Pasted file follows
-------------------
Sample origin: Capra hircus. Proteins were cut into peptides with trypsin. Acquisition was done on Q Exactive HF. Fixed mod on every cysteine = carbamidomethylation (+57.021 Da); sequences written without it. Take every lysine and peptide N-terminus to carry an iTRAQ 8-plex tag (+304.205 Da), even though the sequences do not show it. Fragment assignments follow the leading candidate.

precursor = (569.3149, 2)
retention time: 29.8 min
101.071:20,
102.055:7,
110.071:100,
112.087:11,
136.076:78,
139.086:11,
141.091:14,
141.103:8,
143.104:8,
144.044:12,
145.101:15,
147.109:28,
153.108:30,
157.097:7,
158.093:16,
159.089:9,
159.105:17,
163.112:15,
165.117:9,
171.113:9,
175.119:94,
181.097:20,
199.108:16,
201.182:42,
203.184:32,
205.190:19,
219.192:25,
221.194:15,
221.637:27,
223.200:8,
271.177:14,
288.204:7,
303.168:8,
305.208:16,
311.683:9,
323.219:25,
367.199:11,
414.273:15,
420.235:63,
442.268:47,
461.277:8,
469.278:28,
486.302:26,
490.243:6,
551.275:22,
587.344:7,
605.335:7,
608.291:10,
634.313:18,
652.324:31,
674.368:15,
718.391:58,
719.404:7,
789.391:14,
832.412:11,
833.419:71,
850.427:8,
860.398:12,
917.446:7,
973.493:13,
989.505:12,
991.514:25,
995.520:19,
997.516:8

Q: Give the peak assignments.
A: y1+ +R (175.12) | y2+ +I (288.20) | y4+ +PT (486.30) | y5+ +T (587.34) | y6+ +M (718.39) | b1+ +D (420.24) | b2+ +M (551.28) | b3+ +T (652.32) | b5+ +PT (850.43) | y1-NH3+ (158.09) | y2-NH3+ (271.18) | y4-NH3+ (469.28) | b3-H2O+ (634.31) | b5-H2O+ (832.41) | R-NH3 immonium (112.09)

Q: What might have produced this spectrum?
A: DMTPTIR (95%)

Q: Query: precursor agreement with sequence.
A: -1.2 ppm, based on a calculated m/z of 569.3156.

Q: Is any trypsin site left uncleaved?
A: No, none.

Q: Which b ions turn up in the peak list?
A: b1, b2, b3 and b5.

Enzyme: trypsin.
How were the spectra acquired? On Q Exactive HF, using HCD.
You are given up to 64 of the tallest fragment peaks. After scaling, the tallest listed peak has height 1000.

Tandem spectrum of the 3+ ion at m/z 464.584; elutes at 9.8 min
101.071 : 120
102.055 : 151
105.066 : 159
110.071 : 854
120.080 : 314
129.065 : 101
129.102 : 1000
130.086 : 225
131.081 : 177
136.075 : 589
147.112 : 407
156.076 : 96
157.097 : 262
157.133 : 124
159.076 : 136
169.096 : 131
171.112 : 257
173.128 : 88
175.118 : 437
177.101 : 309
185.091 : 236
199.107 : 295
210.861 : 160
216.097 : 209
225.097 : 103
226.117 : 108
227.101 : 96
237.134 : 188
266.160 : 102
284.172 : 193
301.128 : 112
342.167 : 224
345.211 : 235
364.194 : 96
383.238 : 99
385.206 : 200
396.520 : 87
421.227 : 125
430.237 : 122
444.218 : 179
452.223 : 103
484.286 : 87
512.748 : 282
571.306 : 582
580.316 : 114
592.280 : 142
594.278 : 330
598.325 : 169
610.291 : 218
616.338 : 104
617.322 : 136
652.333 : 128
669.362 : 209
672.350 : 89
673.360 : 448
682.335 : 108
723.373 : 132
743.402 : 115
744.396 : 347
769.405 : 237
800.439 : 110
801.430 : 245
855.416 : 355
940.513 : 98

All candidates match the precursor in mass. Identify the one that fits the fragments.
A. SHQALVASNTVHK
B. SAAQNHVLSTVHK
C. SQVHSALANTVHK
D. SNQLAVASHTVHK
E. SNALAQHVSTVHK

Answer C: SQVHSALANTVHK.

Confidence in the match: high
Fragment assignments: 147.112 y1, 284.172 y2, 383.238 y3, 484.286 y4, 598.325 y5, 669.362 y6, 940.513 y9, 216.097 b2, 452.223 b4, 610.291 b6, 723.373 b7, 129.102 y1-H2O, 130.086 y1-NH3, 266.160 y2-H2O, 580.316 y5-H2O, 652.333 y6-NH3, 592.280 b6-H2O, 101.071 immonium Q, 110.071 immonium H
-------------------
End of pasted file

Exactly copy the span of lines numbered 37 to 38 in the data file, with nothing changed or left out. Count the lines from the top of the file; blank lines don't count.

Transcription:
305.208:16,
311.683:9,